THE WHOLE TRUTH PROJECT is dedicated to protecting innocent police officers, wrongfully accused of police misconduct in wrongful conviction lawsuits and other civil rights cases.
THE WHOLE TRUTH PROJECT is dedicated to clearing up the misperceptions around wrongful convictions and police misconduct. In particular, we want to make it clear to the public that a wrongful conviction does not necessarily mean there’s been a police misconduct. In fact, the leading cause of a wrongful conviction appears to be eyewitness misidentification. Unfortunately for the police, persons who have been the victims of eyewitness misidentification often turn around and sue police officers – falsely blaming the police for their wrongful conviction. These civil lawsuits are simply a means for the plaintiff to seek millions of dollars. This form of “Cop Lotto” can be quite lucrative, as plaintiffs in wrongful conviction cases often seek $1 million or more for every year they were in prison.
There are regrettably far too many cases in which the WHOLE TRUTH needs to be told – cases big and small. For example, it is not uncommon for criminal court judges to throw out cases where the defendant had possession of only a small amount of drugs. The judge will simply make a finding of “no probable cause.” Unfortunately for the police, criminal defendants frequently will then turn around and sue police officers — claiming the drugs were “planted” on them. It is typically very difficult to expose this type of fraud and fabrication. THE WHOLE TRUTH PROJECT is passionately determined to do whatever it takes to reveal the real story, the whole story in cases such as this – and many, many others.
Although wrongful convictions, when they do happen, are terrible, so are “wrongful police lawsuits” — where an honest, hardworking police officer can be hit with punitive damages (that come out of their pocket) and a City can be hit with a huge multi-million dollar verdict (causing severe financial distress).
a real world example: michael glasper
the quick story
The plaintiff claimed he was framed for robbing a City of Chicago parking lot attendant of cash and two cell phones. The plaintiff said he was merely acting as a good Samaritan, returning a lost cell phone he found on the street. He insisted he had nothing to do with the robbery.
the filed complaint story
Plaintiff Michael Glasper filed his complaint on December 12, 2008. The first sentence of his lawsuit states “In 2006, Michael Glasper was tried for a crime of which he was completely innocent. Because defendants violated his constitutional rights to a fair trial and due process of law, he was wrongfully convicted and sentenced to life in prison.” (See Filed Complaint for more.)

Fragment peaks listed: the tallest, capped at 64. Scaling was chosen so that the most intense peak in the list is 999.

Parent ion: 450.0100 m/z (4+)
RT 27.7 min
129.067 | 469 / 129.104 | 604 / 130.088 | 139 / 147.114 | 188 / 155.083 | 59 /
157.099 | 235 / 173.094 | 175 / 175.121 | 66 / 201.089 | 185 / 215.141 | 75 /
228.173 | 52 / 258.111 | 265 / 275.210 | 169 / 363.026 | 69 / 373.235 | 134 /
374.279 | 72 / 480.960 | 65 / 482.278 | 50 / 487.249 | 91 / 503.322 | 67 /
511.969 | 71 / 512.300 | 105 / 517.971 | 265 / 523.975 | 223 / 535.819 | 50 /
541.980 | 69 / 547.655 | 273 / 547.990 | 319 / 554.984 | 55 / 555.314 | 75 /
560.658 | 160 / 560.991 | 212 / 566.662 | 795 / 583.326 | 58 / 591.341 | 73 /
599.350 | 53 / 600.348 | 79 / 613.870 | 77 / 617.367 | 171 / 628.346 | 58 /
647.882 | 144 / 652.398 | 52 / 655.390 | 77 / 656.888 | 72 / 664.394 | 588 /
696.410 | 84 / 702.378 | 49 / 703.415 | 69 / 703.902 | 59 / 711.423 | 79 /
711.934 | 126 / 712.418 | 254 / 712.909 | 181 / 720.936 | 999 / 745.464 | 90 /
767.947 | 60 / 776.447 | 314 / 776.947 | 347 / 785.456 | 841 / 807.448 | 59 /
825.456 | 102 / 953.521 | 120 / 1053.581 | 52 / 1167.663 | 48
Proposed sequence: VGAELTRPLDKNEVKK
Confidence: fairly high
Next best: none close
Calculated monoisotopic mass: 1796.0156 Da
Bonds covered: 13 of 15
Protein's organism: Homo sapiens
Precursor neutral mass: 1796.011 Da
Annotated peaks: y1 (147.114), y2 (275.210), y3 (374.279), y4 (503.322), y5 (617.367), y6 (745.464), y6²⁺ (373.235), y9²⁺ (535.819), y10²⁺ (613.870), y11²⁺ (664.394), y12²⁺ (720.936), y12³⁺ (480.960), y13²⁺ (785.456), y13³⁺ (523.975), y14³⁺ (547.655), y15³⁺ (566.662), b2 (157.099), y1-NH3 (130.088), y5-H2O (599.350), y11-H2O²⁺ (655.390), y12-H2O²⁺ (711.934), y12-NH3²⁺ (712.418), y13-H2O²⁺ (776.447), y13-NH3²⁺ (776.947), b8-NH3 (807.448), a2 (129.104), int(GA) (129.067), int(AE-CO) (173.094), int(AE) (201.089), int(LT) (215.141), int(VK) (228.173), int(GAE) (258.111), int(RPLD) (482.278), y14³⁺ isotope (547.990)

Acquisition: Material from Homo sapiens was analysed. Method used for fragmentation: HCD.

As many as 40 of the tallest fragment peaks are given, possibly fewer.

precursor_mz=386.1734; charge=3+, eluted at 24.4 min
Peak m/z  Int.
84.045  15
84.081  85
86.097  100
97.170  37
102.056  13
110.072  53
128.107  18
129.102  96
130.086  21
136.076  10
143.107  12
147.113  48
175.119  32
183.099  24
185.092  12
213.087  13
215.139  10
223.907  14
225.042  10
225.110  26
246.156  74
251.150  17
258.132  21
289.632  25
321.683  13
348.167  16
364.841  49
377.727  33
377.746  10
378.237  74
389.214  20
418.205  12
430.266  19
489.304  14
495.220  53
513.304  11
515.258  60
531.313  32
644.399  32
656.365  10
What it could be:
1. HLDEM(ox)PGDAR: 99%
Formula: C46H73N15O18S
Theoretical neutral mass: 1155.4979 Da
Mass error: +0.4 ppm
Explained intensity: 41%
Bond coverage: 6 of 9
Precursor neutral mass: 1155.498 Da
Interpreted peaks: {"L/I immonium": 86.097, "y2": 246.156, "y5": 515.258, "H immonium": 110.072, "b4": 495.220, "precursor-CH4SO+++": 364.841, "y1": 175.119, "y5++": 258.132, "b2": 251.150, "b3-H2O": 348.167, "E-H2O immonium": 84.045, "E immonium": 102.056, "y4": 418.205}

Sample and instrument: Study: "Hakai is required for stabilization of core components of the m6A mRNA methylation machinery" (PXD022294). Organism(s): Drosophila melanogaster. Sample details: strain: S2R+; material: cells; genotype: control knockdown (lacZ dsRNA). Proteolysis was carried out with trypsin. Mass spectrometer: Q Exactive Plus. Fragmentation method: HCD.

glasper’s more detailed story
Glasper claimed that on March 16, 2006, he went with his girlfriend, Jantae Spencer, and her daughter, Shantasia, to Columbia College in Chicago — where Ms. Spencer worked part-time as a creative writing teacher. Glasper and Shantasia waited in the hallway for Ms. Spencer to finish teaching her class. After class, the three of them walked to Ms. Spencer’s car. On the way, Glasper found a cell phone “lying on the ground.” Glasper and Ms. Spencer agreed they should return the phone to its rightful owner.
On March 18, 2006, Ms. Spencer found the cell phone’s owner by looking in the phone’s directory. She then called and spoke to the cell phone’s owner, a woman named Violet Ajanku. Ms. Spencer told Ms. Ajanku that she had found her phone and wanted to return it. The two met that same day. (Glasper’s complaint did not explain why it took two days for someone to call the owner of the cell phone).
When Ms. Spencer arrived at Ms. Ajanku’s apartment, Ms. Spencer was confronted by Chicago police officers who told her that the cell phone had been taken during a robbery. Ms. Spencer told the police officers that her boyfriend, Mr. Glasper, had found the cell phone on the street and did not commit the robbery. The police officers ran a background check. They learned that Mr. Glasper had recently been paroled for armed robbery. “Upon learning this, Defendant Officers entered into an agreement to, and did in fact, decide to falsely implicate Mr. Glasper for the robbery and to build a false case against him, with the aim of securing his false imprisonment and wrongful conviction.” (Complaint at par. 19).
That same day, Glasper was arrested and identified by Ms. Ajanku as the person that robbed her. Glasper’s lawsuit claimed that the police “used improper and suggestive interview, photo identification, and physical lineup techniques and manipulated and coached the sole witness, Ms. Ajanku.” (Complaint at par. 22).